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Noninvasive quantification of drug delivery from an implantable MEMS device

By 1976- Audrey M. Johnson


(cont.) sensors in vivo in real time and corroborated by scintillation of urine samples. The goal of monitoring drug delivery from an implant in vivo, in real time and without disturbing the tissue environment, was accomplished. The results described in this thesis suggest a number of future studies including feedback-controlled delivery of drugs and real-time monitoring and analysis of the effect of the immune response to foreign bodies on drug and analyte transport.The goal of this thesis was to develop a method for quantifying the rate of release of drugs from an implanted MEMS (micro electro mechanical systems) drug delivery device without disrupting the surrounding tissue. Most current methods for evaluating tissue response to implants and drug release are invasive and destructive. A method for measuring drug transport from implants in vivo, non-invasively and in real time, would have the potential to yield new information about the body's response to implants and the impact of the tissue response on drug and analyte transport. An impedance based sensor was designed to monitor the release of drug from the drug delivery MEMS device reservoirs. The sensor measures the change in conductivity of the contents of the reservoir as the drug dissolves, which is related to the drug release rate. A four element equivalent circuit was developed to describe the impedance spectrum of the reservoirs based on the physical components of the system. The solution resistance and double layer capacitance elements are functions of the amount of drug that has dissolved and were used to measure the drug release rate in real time. The sensors were tested by monitoring drug release in vitro in saline. Independent measurements of the radioactive tracer released from the well were in complete quantitative agreement with the release rates measured by the electrochemical sensors. A finite element transport model of the system also gave predicted release times in agreement with the sensor and radioactivity measurements of release times in stirred saline. MEMS devices with impedance sensors were implanted subcutaneously in rats and activated after 3-11 days post-implantation. Release of radiolabeled mannitol was monitored by theby Audrey M. Johnson.Thesis (Ph. D.)--Massachusetts Institute of Technology, Dept. of Chemical Engineering, February 2005.Includes bibliographical references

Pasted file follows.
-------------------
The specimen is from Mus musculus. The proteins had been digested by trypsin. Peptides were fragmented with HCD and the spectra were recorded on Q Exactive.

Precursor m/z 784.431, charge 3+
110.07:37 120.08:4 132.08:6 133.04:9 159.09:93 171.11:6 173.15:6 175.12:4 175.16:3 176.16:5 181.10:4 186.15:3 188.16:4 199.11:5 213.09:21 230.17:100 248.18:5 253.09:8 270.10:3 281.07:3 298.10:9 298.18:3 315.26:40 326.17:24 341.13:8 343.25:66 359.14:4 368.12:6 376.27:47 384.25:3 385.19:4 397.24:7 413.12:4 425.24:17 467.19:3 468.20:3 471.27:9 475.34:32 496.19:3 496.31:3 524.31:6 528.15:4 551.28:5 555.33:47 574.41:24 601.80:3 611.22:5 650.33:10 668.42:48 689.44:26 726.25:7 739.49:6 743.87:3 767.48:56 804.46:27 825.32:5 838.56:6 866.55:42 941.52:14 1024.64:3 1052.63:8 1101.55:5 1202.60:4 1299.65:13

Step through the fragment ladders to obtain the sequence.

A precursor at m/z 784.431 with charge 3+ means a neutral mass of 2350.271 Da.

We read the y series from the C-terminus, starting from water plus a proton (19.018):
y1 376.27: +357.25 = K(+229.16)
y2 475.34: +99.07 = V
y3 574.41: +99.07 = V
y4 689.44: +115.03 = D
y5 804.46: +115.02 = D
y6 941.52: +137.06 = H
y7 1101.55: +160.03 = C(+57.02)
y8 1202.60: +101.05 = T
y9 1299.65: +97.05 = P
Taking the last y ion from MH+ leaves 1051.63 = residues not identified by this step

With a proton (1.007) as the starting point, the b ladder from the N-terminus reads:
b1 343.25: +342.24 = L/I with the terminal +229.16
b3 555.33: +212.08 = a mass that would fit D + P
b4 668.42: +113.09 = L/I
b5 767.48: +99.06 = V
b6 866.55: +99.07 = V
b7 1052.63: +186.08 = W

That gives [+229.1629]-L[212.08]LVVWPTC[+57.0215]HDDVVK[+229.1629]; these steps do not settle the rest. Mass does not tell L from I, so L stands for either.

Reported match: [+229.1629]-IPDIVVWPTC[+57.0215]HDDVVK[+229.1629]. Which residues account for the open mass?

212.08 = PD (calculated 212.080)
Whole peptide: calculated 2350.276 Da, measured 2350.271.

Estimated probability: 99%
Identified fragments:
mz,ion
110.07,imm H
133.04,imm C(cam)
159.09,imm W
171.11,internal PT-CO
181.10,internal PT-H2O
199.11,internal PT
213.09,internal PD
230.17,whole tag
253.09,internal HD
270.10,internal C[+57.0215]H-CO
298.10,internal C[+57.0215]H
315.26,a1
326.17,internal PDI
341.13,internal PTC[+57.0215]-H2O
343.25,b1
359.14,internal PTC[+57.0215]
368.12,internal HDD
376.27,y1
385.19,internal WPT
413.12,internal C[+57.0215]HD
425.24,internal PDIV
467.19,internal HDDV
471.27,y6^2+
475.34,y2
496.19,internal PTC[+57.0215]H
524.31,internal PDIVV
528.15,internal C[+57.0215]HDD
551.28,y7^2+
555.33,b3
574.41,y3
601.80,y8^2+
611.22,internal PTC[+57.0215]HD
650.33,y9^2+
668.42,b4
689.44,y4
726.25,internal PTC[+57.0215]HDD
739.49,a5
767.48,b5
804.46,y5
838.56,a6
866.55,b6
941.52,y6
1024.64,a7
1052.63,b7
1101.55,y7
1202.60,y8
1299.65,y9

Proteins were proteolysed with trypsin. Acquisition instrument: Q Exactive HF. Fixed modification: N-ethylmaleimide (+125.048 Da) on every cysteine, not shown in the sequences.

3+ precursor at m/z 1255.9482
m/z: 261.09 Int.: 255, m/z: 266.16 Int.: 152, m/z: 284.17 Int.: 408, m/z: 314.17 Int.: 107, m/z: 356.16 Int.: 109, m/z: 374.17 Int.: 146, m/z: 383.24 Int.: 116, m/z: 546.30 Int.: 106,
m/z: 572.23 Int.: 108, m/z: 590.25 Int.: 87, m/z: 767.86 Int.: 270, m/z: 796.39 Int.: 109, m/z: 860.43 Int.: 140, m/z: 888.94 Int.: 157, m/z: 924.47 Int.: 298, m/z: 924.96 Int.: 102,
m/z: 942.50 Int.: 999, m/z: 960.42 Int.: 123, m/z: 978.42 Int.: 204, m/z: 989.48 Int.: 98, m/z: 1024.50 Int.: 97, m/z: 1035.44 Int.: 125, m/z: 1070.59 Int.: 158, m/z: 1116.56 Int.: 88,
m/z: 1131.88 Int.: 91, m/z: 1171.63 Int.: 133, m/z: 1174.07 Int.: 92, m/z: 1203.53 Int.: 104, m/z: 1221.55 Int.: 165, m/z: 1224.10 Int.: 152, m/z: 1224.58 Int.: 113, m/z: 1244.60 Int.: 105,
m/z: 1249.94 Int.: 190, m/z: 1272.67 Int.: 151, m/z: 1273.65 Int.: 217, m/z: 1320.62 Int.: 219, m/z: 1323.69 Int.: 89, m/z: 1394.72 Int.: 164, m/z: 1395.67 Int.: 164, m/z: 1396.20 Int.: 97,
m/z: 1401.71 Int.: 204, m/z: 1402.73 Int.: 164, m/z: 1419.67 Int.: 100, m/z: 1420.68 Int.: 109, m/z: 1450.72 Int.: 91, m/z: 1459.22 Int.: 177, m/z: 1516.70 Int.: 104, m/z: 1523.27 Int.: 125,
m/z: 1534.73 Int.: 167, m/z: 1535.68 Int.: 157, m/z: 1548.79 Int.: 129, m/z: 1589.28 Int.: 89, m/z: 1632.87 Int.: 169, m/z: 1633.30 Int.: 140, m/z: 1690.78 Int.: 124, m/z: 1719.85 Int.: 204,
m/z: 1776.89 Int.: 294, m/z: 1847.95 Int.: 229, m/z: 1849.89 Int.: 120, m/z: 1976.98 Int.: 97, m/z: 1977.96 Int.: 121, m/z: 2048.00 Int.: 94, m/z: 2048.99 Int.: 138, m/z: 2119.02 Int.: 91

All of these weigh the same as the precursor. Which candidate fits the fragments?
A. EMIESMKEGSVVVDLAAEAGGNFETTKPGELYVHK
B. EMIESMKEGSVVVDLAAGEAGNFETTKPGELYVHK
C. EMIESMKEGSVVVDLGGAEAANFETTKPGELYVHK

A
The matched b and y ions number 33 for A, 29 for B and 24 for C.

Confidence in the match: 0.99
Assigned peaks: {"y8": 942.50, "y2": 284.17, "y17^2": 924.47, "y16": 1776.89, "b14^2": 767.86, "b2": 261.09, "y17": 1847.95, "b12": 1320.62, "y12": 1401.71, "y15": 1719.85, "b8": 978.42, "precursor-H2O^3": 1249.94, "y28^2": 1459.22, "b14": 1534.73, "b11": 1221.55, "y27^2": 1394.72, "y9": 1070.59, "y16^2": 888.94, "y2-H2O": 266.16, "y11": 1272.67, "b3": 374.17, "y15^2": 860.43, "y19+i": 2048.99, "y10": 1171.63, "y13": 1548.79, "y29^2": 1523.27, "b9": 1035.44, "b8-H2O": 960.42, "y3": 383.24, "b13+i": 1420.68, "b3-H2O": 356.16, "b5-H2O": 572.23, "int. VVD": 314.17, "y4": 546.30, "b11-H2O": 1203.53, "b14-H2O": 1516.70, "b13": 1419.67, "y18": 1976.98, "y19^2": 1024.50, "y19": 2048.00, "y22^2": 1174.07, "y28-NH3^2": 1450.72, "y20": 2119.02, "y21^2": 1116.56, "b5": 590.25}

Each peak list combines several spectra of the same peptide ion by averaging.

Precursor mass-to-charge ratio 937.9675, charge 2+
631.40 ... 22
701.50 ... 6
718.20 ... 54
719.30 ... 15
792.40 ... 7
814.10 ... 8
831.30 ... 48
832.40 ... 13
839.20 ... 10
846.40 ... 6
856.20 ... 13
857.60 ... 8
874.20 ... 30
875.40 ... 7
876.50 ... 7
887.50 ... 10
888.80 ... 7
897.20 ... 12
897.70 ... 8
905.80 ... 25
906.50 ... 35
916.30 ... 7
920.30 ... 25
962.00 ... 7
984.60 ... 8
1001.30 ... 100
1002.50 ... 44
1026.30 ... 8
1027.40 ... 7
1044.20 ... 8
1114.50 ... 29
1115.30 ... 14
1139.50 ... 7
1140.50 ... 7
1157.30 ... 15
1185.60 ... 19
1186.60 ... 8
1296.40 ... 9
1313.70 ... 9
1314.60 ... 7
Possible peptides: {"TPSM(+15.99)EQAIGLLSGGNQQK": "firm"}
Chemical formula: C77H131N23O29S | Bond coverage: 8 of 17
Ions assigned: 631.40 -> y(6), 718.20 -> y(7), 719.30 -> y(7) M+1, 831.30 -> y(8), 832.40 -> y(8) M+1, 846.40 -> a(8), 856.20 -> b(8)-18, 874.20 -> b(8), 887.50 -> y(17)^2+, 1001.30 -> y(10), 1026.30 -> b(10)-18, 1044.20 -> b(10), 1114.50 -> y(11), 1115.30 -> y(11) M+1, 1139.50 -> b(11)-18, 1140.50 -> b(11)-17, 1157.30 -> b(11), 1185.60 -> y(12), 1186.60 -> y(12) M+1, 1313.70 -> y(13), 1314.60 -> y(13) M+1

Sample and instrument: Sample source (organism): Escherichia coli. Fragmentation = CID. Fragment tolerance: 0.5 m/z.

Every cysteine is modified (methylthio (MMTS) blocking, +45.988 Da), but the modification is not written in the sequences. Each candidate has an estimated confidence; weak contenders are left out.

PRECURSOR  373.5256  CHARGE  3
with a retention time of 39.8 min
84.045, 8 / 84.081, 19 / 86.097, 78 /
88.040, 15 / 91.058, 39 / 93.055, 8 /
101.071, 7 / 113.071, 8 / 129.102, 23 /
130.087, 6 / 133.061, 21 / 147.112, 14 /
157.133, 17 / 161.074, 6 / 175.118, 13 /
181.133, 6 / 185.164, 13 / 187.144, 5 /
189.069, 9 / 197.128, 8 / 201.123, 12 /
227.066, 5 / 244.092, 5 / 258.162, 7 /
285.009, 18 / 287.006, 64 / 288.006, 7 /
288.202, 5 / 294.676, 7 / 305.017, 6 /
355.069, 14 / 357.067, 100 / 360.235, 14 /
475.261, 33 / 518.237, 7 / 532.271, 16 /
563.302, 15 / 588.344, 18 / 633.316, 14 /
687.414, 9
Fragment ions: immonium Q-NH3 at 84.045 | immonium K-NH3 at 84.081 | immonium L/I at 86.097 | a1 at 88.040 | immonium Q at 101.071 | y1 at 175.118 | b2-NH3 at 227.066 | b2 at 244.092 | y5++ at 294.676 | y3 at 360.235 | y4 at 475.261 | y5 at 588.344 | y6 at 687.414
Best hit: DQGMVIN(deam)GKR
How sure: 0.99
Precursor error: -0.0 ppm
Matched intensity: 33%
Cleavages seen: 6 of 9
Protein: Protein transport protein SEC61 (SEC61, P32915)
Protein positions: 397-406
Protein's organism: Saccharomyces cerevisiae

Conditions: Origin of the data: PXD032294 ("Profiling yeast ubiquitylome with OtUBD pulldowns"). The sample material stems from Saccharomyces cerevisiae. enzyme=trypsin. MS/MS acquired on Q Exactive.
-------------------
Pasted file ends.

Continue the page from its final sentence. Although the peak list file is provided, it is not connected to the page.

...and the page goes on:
Topics: Chemical Engineering.
Publisher: Massachusetts Institute of Technology
Year: 2005
OAI identifier:
Provided by: DSpace@MIT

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